Plant growth regulators (PGRs) are chemicals used to modify tree growth and structure, remove excess fruit, or alter fruit maturity. Numerous factors affect PGR performance.
Weather conditions before, during, and after application will impact their effectiveness. The environmental conditions before the application can alter leaf characteristics and affect the amount of chemical that will enter the plant. The environmental conditions (temperature and humidity) during the application and the details of the application itself (gallons of water applied, coverage, and surfactants) also can affect the amount of chemical that will enter the plant. The environmental conditions after the application can influence the responsiveness of the tree to the chemical that has entered the plant. Thus, the process of actually modifying plant growth processes is very complicated, and much research must be conducted to develop effective programs.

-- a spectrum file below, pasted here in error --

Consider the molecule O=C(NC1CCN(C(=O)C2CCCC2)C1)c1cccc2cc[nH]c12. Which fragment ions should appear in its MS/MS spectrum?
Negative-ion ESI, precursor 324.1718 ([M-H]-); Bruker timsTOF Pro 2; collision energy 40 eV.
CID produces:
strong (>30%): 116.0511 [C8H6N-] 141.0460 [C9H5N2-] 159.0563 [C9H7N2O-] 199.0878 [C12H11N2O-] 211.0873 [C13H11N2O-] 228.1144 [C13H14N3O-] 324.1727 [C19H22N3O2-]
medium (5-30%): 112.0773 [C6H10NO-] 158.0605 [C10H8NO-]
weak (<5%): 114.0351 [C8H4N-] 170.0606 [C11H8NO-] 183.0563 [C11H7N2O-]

The amount of water in which PGRs are applied can also alter performance. In general, the more water in which PGRs are applied, the more uniform will be the response. We recommend that you determine the dilute spray gallonage requirement for your orchard blocks based on tree row volume. Although many pest control sprays are applied at 50 gallons per acre, we recommend a minimum of 100 gallons per acre for PGR application in most instances.
Record Keeping for the Application of Plant Growth Regulators
Evaluating your application of plant growth regulators to your orchards is an important but often overlooked aspect of record keeping. The response of most PGRs is highly influenced by the weather conditions before, during, and after they are applied to the trees. Therefore, it is important that you have good weather records so you can learn how weather influences your use of PGRs in your orchard.
Please refer to the Penn State Extension Tree Fruit Production Guide for specific recommendations on plant growth regulator use.